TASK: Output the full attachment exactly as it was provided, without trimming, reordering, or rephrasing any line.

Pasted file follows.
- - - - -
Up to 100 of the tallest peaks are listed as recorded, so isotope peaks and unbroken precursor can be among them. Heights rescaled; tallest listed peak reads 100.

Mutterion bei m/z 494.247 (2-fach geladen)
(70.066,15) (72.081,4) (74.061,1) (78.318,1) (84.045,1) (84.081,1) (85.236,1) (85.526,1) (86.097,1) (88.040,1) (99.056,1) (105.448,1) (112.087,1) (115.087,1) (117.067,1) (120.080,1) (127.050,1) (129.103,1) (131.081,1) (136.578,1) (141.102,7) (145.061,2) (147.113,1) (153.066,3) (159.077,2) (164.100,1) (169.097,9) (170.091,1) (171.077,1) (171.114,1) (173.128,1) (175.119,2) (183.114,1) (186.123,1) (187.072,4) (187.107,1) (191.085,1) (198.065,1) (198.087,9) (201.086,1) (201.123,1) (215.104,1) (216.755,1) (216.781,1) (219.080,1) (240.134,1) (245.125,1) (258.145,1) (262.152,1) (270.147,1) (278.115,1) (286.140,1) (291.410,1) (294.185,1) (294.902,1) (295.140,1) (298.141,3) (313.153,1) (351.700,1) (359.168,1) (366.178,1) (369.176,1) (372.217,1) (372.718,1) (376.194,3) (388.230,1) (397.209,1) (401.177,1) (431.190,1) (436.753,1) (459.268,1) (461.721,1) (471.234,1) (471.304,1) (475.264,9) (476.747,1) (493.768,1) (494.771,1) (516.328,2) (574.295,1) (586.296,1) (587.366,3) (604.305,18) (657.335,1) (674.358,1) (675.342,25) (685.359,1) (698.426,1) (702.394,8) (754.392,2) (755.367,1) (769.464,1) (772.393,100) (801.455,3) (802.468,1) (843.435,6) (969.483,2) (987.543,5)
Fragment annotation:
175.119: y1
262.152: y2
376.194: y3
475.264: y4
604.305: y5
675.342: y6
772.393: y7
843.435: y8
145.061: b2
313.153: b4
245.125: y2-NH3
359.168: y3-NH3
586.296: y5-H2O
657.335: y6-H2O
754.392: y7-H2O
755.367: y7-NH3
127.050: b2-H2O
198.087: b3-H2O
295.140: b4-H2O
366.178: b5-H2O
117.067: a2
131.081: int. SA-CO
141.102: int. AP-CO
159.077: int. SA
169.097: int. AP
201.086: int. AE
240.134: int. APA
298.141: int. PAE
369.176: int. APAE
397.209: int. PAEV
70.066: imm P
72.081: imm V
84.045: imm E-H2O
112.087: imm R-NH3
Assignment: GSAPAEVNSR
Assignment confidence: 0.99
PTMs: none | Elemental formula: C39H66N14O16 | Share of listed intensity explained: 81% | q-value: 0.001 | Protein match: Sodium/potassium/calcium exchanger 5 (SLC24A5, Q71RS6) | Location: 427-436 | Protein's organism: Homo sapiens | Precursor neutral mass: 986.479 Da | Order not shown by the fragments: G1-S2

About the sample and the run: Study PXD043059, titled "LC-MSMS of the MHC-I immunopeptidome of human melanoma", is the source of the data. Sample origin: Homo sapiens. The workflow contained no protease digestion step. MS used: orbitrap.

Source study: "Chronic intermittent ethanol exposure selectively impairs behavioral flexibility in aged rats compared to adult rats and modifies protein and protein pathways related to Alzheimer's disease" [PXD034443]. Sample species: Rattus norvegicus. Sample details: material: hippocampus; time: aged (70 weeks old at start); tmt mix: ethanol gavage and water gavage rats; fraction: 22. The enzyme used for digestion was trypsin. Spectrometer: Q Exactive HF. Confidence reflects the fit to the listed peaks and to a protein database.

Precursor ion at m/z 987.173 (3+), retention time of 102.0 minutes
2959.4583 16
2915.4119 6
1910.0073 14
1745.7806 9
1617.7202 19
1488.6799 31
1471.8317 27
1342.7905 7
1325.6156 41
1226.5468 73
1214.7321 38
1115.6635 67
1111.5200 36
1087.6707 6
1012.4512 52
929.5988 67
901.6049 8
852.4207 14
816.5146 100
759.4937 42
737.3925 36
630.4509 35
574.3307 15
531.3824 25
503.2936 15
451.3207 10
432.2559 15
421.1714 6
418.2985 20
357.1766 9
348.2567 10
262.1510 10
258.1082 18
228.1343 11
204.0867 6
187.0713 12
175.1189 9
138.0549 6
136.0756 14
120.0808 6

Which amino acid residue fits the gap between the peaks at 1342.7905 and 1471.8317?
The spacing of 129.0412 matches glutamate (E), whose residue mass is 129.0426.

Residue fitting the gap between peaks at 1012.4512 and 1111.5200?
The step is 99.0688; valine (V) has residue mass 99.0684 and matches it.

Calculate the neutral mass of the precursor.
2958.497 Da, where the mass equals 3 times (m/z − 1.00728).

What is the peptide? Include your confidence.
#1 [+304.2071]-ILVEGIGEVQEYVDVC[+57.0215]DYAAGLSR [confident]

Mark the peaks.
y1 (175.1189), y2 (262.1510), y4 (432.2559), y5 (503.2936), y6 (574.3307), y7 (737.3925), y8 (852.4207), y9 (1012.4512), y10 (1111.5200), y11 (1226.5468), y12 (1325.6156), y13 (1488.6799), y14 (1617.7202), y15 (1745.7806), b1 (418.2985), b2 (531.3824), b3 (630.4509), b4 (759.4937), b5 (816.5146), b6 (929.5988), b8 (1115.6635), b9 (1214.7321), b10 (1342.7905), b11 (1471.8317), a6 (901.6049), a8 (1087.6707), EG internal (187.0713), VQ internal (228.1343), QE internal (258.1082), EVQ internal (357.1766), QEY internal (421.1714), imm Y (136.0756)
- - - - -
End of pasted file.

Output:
Up to 100 of the tallest peaks are listed as recorded, so isotope peaks and unbroken precursor can be among them. Heights rescaled; tallest listed peak reads 100.

Mutterion bei m/z 494.247 (2-fach geladen)
(70.066,15) (72.081,4) (74.061,1) (78.318,1) (84.045,1) (84.081,1) (85.236,1) (85.526,1) (86.097,1) (88.040,1) (99.056,1) (105.448,1) (112.087,1) (115.087,1) (117.067,1) (120.080,1) (127.050,1) (129.103,1) (131.081,1) (136.578,1) (141.102,7) (145.061,2) (147.113,1) (153.066,3) (159.077,2) (164.100,1) (169.097,9) (170.091,1) (171.077,1) (171.114,1) (173.128,1) (175.119,2) (183.114,1) (186.123,1) (187.072,4) (187.107,1) (191.085,1) (198.065,1) (198.087,9) (201.086,1) (201.123,1) (215.104,1) (216.755,1) (216.781,1) (219.080,1) (240.134,1) (245.125,1) (258.145,1) (262.152,1) (270.147,1) (278.115,1) (286.140,1) (291.410,1) (294.185,1) (294.902,1) (295.140,1) (298.141,3) (313.153,1) (351.700,1) (359.168,1) (366.178,1) (369.176,1) (372.217,1) (372.718,1) (376.194,3) (388.230,1) (397.209,1) (401.177,1) (431.190,1) (436.753,1) (459.268,1) (461.721,1) (471.234,1) (471.304,1) (475.264,9) (476.747,1) (493.768,1) (494.771,1) (516.328,2) (574.295,1) (586.296,1) (587.366,3) (604.305,18) (657.335,1) (674.358,1) (675.342,25) (685.359,1) (698.426,1) (702.394,8) (754.392,2) (755.367,1) (769.464,1) (772.393,100) (801.455,3) (802.468,1) (843.435,6) (969.483,2) (987.543,5)
Fragment annotation:
175.119: y1
262.152: y2
376.194: y3
475.264: y4
604.305: y5
675.342: y6
772.393: y7
843.435: y8
145.061: b2
313.153: b4
245.125: y2-NH3
359.168: y3-NH3
586.296: y5-H2O
657.335: y6-H2O
754.392: y7-H2O
755.367: y7-NH3
127.050: b2-H2O
198.087: b3-H2O
295.140: b4-H2O
366.178: b5-H2O
117.067: a2
131.081: int. SA-CO
141.102: int. AP-CO
159.077: int. SA
169.097: int. AP
201.086: int. AE
240.134: int. APA
298.141: int. PAE
369.176: int. APAE
397.209: int. PAEV
70.066: imm P
72.081: imm V
84.045: imm E-H2O
112.087: imm R-NH3
Assignment: GSAPAEVNSR
Assignment confidence: 0.99
PTMs: none | Elemental formula: C39H66N14O16 | Share of listed intensity explained: 81% | q-value: 0.001 | Protein match: Sodium/potassium/calcium exchanger 5 (SLC24A5, Q71RS6) | Location: 427-436 | Protein's organism: Homo sapiens | Precursor neutral mass: 986.479 Da | Order not shown by the fragments: G1-S2

About the sample and the run: Study PXD043059, titled "LC-MSMS of the MHC-I immunopeptidome of human melanoma", is the source of the data. Sample origin: Homo sapiens. The workflow contained no protease digestion step. MS used: orbitrap.

Source study: "Chronic intermittent ethanol exposure selectively impairs behavioral flexibility in aged rats compared to adult rats and modifies protein and protein pathways related to Alzheimer's disease" [PXD034443]. Sample species: Rattus norvegicus. Sample details: material: hippocampus; time: aged (70 weeks old at start); tmt mix: ethanol gavage and water gavage rats; fraction: 22. The enzyme used for digestion was trypsin. Spectrometer: Q Exactive HF. Confidence reflects the fit to the listed peaks and to a protein database.

Precursor ion at m/z 987.173 (3+), retention time of 102.0 minutes
2959.4583 16
2915.4119 6
1910.0073 14
1745.7806 9
1617.7202 19
1488.6799 31
1471.8317 27
1342.7905 7
1325.6156 41
1226.5468 73
1214.7321 38
1115.6635 67
1111.5200 36
1087.6707 6
1012.4512 52
929.5988 67
901.6049 8
852.4207 14
816.5146 100
759.4937 42
737.3925 36
630.4509 35
574.3307 15
531.3824 25
503.2936 15
451.3207 10
432.2559 15
421.1714 6
418.2985 20
357.1766 9
348.2567 10
262.1510 10
258.1082 18
228.1343 11
204.0867 6
187.0713 12
175.1189 9
138.0549 6
136.0756 14
120.0808 6

Which amino acid residue fits the gap between the peaks at 1342.7905 and 1471.8317?
The spacing of 129.0412 matches glutamate (E), whose residue mass is 129.0426.

Residue fitting the gap between peaks at 1012.4512 and 1111.5200?
The step is 99.0688; valine (V) has residue mass 99.0684 and matches it.

Calculate the neutral mass of the precursor.
2958.497 Da, where the mass equals 3 times (m/z − 1.00728).

What is the peptide? Include your confidence.
#1 [+304.2071]-ILVEGIGEVQEYVDVC[+57.0215]DYAAGLSR [confident]

Mark the peaks.
y1 (175.1189), y2 (262.1510), y4 (432.2559), y5 (503.2936), y6 (574.3307), y7 (737.3925), y8 (852.4207), y9 (1012.4512), y10 (1111.5200), y11 (1226.5468), y12 (1325.6156), y13 (1488.6799), y14 (1617.7202), y15 (1745.7806), b1 (418.2985), b2 (531.3824), b3 (630.4509), b4 (759.4937), b5 (816.5146), b6 (929.5988), b8 (1115.6635), b9 (1214.7321), b10 (1342.7905), b11 (1471.8317), a6 (901.6049), a8 (1087.6707), EG internal (187.0713), VQ internal (228.1343), QE internal (258.1082), EVQ internal (357.1766), QEY internal (421.1714), imm Y (136.0756)